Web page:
The Bag Man is a piece of pulpy noir with a zipped-up, canvas MacGuffin dropped directly at its narrative center. That MacGuffin is “The Bag,” and “The Bag Man” is Jack (John Cusack), a world-weary dirty-deed-doer who agrees to pick up said satchel for the intimidating Dragna (Robert De Niro), in exchange for what Dragna says will be “an exorbitant amount of money.”
“Do not open this bag. Do not look in this bag. Do not peek in this bag,” Dragna instructs in the opening scene. What could possibly be in the bag? Stacks of cash? Important, highly classified documents? Whatever that glowing thing was inside Vincent Vega’s briefcase in Pulp Fiction?
The audience doesn’t know, and, in keeping with the principles of MacGuffin-ism, doesn’t really need to, at least not right away. What does become clear is that doing what Dragna asks will become increasingly difficult for Jack, who, within the first 10 minutes of the movie, winds up with a corpse in his trunk, a gunshot wound to the hand, and a reservation in room 13 at a seedy motel where Dragna has commanded him to go. That motel is a poor man’s version of a David Lynch setting, complete with flickering lights, pissed-off little people, female loiterers dressed in 1980s-hooker-movie clothes, and, most alarmingly of all, Crispin Glover as the guy manning the front desk. (Given Cusack’s movie history—see this, and also this—you’d think he’d have figured out how to avoid freaky-deaky lodging accommodations by now.)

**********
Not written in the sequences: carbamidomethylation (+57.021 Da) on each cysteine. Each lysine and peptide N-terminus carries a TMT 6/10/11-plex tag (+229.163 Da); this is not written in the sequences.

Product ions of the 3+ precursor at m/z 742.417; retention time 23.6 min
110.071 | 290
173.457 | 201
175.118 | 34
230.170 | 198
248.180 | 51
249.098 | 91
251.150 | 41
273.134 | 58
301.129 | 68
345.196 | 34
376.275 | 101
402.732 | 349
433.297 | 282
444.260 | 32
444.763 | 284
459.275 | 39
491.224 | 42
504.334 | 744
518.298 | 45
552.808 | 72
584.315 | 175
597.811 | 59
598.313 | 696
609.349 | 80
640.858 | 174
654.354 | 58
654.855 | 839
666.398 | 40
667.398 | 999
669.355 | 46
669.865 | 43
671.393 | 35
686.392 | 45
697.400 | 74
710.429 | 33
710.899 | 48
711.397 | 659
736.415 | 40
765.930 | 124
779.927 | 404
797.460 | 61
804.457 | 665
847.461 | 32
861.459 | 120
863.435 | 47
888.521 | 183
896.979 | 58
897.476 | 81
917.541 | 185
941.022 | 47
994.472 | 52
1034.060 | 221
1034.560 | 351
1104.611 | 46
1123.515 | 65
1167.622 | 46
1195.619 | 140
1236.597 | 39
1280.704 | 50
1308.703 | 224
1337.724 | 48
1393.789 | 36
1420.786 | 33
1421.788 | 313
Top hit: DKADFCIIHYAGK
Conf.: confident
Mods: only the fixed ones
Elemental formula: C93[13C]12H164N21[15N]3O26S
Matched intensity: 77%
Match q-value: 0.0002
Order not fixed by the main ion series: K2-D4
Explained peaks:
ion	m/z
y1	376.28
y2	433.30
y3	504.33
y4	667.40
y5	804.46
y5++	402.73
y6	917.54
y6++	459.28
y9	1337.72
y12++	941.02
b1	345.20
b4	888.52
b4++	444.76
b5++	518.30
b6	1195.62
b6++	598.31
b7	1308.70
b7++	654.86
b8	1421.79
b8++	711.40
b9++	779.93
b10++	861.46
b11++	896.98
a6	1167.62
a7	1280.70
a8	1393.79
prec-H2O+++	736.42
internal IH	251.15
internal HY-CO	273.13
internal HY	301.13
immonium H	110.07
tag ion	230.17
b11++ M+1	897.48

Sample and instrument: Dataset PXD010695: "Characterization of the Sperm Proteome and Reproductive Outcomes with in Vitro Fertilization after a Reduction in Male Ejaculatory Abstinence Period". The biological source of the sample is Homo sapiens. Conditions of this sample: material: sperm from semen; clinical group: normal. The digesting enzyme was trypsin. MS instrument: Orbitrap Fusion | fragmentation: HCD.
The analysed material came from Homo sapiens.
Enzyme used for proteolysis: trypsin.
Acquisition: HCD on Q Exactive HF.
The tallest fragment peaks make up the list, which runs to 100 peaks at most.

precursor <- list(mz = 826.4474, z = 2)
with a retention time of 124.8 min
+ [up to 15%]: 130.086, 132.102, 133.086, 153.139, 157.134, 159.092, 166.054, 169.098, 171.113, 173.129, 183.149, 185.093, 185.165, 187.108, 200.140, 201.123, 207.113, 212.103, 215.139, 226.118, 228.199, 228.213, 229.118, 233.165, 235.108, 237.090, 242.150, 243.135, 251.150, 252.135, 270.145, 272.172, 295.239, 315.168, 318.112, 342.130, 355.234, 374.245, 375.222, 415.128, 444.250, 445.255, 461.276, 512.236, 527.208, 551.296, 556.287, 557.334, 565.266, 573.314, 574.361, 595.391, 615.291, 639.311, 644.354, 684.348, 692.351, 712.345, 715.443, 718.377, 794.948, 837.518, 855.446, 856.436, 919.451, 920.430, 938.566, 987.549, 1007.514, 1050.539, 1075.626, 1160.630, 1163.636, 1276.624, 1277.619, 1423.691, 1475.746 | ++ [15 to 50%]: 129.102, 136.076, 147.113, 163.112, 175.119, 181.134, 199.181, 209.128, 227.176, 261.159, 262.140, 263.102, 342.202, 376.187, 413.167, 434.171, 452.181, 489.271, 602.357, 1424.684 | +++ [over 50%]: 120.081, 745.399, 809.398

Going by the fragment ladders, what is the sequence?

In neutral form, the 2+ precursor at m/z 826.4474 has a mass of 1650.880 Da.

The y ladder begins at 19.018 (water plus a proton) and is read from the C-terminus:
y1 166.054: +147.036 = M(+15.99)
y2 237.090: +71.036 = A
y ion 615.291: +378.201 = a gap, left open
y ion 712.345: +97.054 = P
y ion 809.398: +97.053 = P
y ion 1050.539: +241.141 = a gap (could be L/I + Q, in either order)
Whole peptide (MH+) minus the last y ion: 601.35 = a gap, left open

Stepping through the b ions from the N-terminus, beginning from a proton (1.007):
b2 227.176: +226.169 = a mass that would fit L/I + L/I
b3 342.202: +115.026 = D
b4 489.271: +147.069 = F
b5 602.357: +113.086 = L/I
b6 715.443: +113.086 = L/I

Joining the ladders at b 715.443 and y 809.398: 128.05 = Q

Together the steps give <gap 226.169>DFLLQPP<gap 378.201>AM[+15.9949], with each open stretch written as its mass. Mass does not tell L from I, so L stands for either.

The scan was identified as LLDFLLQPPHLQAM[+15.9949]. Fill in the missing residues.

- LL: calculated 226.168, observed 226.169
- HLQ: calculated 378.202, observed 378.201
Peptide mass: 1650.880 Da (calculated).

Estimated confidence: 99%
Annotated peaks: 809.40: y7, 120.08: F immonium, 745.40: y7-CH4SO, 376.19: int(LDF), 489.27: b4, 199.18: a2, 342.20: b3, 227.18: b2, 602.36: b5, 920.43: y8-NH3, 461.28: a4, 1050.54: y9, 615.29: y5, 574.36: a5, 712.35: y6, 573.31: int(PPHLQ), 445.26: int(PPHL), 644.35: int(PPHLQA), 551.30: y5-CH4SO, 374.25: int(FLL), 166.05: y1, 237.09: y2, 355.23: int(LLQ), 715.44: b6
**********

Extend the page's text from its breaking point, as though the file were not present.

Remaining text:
In truth, first-time director David Grovic, who also co-wrote the screenplay, should be glad he hasn’t. Cusack has earned such a reserve of goodwill over the years that he automatically becomes someone worth rooting for the minute he enters the frame. Grovic really needs an actor like that here, because Jack has to do some vile, dastardly stuff in what is a consistently dark, unnecessarily violent, occasionally misogynistic film. If another star were playing that part, The Bag Man would be a much harder movie to stomach.
As it is, The Bag Man is always teetering on the edge of amateurish absurdity, before being tugged back from the edge by its actors. In addition to Cusack, it’s always delicious to see Glover playing weird and unhinged. (At this stage, does he play much of anything else?) And as for De Niro—well, he’s De Niro being De Niro. He breaks noses, exudes a thick sense of menace, and dryly delivers a hilarious monologue in the film’s third act—and he does all of it while sporting a bouffant hairdo that makes him look like a criminal-mastermind version of Liberace. Who doesn’t want to see that? (This review will not spoil the details of that monologue, but will reveal that it includes the following words coming out of De Niro’s mouth: “Then one day, I was watching an episode of Full House…”).
If Grovic had only added more of that kind of humor, The Bag Man could have been a grisly but rollicking modern grindhouse movie. Instead, it traffics mostly in unironic seriousness, whipping out shocking plot twist after shocking plot twist, unrealistically saddling Jack with a seemingly troubled wingwoman (Rebecca Da Costa), peppering its action with non-stop gunfire, and running for at least 20 minutes longer than it should.
What’s inside that bag? The movie doesn’t forget about that question. But by the time it gets around to answering it, viewers may be too fatigued to care, or too focused on wanting to know more about the 1990s-sitcom-viewing habits of Mr. Robert De Niro.